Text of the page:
Diarrhoea is an important cause of death and illness among children in developing countries; however, it remains controversial as to whether diarrhoea leads to stunting. We conducted a pooled analysis of nine studies that collected daily diarrhoea morbidity and longitudinal anthropometry to determine the effects of the longitudinal history of diarrhoea prior to 24 months on stunting at age 24 months. Data covered a 20-year period and five countries. We used logistic regression to model the effect of diarrhoea on stunting. The prevalence of stunting at age 24 months varied by study (range 21-90%), as did the longitudinal history of diarrhoea prior to 24 months (incidence range 3.6-13.4 episodes per child-year, prevalence range 2.4-16.3%). The effect of diarrhoea on stunting, however, was similar across studies. The odds of stunting at age 24 months increased multiplicatively with each diarrhoeal episode and with each day of diarrhoea before 24 months (all P or=5 diarrhoeal episodes before 24 months was 25% (95% CI 8-38%) and that attributed to being ill with diarrhoea for >or=2% of the time before 24 months was 18% (95% CI 1-31%). These observations are consistent with the hypothesis that a higher cumulative burden of diarrhoea increases the risk of stunting.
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                Author and article information

                Contributors
                jenny.c.saxton@gmail.com
                Journal
                Matern Child Nutr
                Matern Child Nutr
                10.1111/(ISSN)1740-8709
                MCN
                Maternal & Child Nutrition
                John Wiley and Sons Inc. (Hoboken )
                1740-8695
                1740-8709
                27 June 2016
                October 2016
                : 12
                : 4 ( doiID: 10.1111/mcn.2016.12.issue-4 )
                : 869-884
                Affiliations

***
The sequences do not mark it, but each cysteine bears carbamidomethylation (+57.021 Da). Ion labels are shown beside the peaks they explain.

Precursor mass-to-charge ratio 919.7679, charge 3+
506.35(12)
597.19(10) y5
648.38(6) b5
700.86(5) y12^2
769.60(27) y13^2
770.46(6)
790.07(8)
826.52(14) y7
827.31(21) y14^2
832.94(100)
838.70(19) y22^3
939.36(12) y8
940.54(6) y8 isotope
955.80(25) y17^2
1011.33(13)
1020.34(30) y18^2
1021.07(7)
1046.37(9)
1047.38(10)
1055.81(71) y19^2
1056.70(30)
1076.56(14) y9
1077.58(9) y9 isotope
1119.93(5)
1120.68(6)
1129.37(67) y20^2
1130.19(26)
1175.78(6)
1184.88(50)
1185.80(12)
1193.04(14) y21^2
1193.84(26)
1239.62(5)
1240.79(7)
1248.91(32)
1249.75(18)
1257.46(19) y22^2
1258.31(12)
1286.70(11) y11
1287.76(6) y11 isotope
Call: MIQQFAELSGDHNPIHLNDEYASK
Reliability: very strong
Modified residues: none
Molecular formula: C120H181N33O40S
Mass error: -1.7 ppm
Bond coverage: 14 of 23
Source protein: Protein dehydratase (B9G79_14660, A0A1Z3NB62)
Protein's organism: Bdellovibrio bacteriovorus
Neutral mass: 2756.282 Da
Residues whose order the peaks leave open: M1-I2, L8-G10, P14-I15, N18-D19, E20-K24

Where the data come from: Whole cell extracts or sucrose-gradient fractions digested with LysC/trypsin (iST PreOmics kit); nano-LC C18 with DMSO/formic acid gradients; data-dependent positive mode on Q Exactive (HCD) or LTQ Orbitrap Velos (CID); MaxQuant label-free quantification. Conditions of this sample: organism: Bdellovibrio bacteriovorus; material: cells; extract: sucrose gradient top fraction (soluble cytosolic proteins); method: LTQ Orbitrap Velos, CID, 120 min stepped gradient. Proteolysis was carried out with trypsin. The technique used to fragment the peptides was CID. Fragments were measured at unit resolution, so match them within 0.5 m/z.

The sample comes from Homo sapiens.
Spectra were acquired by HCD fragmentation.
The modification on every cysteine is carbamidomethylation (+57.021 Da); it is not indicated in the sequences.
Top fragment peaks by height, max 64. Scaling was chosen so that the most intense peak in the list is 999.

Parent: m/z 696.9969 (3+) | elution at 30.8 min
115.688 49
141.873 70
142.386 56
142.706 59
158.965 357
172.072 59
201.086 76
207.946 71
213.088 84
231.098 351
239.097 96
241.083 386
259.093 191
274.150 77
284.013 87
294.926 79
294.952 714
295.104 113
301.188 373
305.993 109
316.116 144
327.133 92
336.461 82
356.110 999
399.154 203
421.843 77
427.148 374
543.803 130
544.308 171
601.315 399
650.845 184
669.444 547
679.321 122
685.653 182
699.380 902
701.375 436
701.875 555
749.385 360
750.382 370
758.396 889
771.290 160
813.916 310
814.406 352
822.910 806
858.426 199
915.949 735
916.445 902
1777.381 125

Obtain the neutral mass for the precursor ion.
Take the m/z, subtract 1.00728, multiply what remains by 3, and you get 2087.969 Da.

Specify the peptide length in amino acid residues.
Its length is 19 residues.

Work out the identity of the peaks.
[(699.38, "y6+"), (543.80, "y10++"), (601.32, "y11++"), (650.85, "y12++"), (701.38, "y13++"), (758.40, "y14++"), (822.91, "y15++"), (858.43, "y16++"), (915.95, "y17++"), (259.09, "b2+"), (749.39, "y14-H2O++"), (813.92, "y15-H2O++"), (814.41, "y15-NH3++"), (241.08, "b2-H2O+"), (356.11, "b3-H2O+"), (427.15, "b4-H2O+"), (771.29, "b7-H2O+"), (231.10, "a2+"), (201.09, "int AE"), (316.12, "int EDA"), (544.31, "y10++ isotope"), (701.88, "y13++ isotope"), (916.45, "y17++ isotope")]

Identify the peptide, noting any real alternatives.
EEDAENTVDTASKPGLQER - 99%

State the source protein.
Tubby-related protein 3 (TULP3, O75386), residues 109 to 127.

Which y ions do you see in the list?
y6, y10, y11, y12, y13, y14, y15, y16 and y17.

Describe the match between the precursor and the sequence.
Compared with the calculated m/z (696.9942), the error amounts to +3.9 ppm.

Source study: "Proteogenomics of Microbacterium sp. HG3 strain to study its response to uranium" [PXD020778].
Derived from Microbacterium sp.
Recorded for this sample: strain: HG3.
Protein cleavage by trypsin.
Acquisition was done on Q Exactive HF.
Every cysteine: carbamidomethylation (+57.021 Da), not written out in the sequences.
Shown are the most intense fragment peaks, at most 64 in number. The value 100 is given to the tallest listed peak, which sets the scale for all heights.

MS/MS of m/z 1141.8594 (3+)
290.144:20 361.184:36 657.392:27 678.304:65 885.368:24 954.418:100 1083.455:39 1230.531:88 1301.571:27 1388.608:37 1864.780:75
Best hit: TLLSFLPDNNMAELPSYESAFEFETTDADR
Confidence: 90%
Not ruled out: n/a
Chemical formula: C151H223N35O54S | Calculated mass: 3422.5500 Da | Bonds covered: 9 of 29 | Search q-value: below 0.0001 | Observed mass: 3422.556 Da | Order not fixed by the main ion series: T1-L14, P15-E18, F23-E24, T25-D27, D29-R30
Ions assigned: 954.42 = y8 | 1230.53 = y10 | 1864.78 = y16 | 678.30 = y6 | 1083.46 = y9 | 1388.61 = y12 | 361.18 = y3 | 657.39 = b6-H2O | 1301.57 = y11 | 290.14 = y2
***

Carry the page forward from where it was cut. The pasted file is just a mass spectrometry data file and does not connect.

[ 1 ]UCL Institute for Global Health LondonUK
                [ 2 ]Ekjut Chakradharpur JharkhandIndia
                Author notes
                [* ]Correspondence: Jennifer Saxton, UCL Institute for Global Health, 30 Guilford Street, London, UK. E‐mail: jenny.c.saxton@ 123456gmail.com .
                Article
                MCN12323 MCN-12-15-OA-1817.R2
                10.1111/mcn.12323
                5053246
                27350365
                © 2016 The Authors. Maternal & Child Nutrition published by John Wiley & Sons Ltd.

                This is an open access article under the terms of the Creative Commons Attribution License, which permits use, distribution and reproduction in any medium, provided the original work is properly cited.

                Page count
                Figures: 2, Tables: 3, Pages: 16, Words: 9459
                Product
                Funding
                Funded by: Big Lottery Fund
                Award ID: IS/2/010281409
                Funded by: UK Medical Research Council
                Categories
                Original Article
                Original Articles
                Custom metadata
                2.0
                mcn12323
                mcn12323-hdr-0001
                October 2016
                Converter:WILEY_ML3GV2_TO_NLMPMC version:4.9.4 mode:remove_FC converted:06.10.2016

                child stunting, indigenous communities, eastern india